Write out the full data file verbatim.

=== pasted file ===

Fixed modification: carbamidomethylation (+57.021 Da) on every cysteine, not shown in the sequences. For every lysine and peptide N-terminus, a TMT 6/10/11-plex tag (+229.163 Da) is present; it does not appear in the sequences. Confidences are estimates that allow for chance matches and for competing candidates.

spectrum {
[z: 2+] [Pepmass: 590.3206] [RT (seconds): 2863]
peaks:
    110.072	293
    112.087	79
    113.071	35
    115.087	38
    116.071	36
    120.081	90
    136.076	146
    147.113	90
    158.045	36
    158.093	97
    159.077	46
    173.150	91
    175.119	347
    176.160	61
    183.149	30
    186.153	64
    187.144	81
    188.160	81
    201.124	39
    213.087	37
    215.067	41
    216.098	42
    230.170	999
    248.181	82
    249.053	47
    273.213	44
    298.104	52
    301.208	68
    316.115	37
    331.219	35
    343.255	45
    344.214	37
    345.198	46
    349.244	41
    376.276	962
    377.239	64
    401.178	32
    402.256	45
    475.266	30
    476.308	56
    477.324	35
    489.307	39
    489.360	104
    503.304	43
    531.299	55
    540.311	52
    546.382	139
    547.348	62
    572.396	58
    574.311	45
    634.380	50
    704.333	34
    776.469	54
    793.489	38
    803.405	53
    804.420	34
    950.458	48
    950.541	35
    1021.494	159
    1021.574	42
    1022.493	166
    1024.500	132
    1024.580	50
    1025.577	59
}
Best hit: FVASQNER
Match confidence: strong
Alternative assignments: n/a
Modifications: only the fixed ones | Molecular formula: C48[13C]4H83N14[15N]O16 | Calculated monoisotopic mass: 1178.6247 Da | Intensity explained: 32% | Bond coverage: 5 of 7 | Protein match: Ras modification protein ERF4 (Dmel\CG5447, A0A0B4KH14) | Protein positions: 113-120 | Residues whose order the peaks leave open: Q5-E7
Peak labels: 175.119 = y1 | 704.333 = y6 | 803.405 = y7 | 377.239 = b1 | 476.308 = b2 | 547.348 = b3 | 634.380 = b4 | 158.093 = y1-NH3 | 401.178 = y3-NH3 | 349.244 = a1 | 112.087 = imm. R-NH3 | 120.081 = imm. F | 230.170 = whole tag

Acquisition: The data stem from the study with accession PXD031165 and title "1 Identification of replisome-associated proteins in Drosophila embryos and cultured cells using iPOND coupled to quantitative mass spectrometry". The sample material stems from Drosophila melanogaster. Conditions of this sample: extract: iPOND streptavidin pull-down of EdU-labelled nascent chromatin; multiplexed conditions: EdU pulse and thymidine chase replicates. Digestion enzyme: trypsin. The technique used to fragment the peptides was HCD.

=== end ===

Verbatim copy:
Fixed modification: carbamidomethylation (+57.021 Da) on every cysteine, not shown in the sequences. For every lysine and peptide N-terminus, a TMT 6/10/11-plex tag (+229.163 Da) is present; it does not appear in the sequences. Confidences are estimates that allow for chance matches and for competing candidates.

spectrum {
[z: 2+] [Pepmass: 590.3206] [RT (seconds): 2863]
peaks:
    110.072	293
    112.087	79
    113.071	35
    115.087	38
    116.071	36
    120.081	90
    136.076	146
    147.113	90
    158.045	36
    158.093	97
    159.077	46
    173.150	91
    175.119	347
    176.160	61
    183.149	30
    186.153	64
    187.144	81
    188.160	81
    201.124	39
    213.087	37
    215.067	41
    216.098	42
    230.170	999
    248.181	82
    249.053	47
    273.213	44
    298.104	52
    301.208	68
    316.115	37
    331.219	35
    343.255	45
    344.214	37
    345.198	46
    349.244	41
    376.276	962
    377.239	64
    401.178	32
    402.256	45
    475.266	30
    476.308	56
    477.324	35
    489.307	39
    489.360	104
    503.304	43
    531.299	55
    540.311	52
    546.382	139
    547.348	62
    572.396	58
    574.311	45
    634.380	50
    704.333	34
    776.469	54
    793.489	38
    803.405	53
    804.420	34
    950.458	48
    950.541	35
    1021.494	159
    1021.574	42
    1022.493	166
    1024.500	132
    1024.580	50
    1025.577	59
}
Best hit: FVASQNER
Match confidence: strong
Alternative assignments: n/a
Modifications: only the fixed ones | Molecular formula: C48[13C]4H83N14[15N]O16 | Calculated monoisotopic mass: 1178.6247 Da | Intensity explained: 32% | Bond coverage: 5 of 7 | Protein match: Ras modification protein ERF4 (Dmel\CG5447, A0A0B4KH14) | Protein positions: 113-120 | Residues whose order the peaks leave open: Q5-E7
Peak labels: 175.119 = y1 | 704.333 = y6 | 803.405 = y7 | 377.239 = b1 | 476.308 = b2 | 547.348 = b3 | 634.380 = b4 | 158.093 = y1-NH3 | 401.178 = y3-NH3 | 349.244 = a1 | 112.087 = imm. R-NH3 | 120.081 = imm. F | 230.170 = whole tag

Acquisition: The data stem from the study with accession PXD031165 and title "1 Identification of replisome-associated proteins in Drosophila embryos and cultured cells using iPOND coupled to quantitative mass spectrometry". The sample material stems from Drosophila melanogaster. Conditions of this sample: extract: iPOND streptavidin pull-down of EdU-labelled nascent chromatin; multiplexed conditions: EdU pulse and thymidine chase replicates. Digestion enzyme: trypsin. The technique used to fragment the peptides was HCD.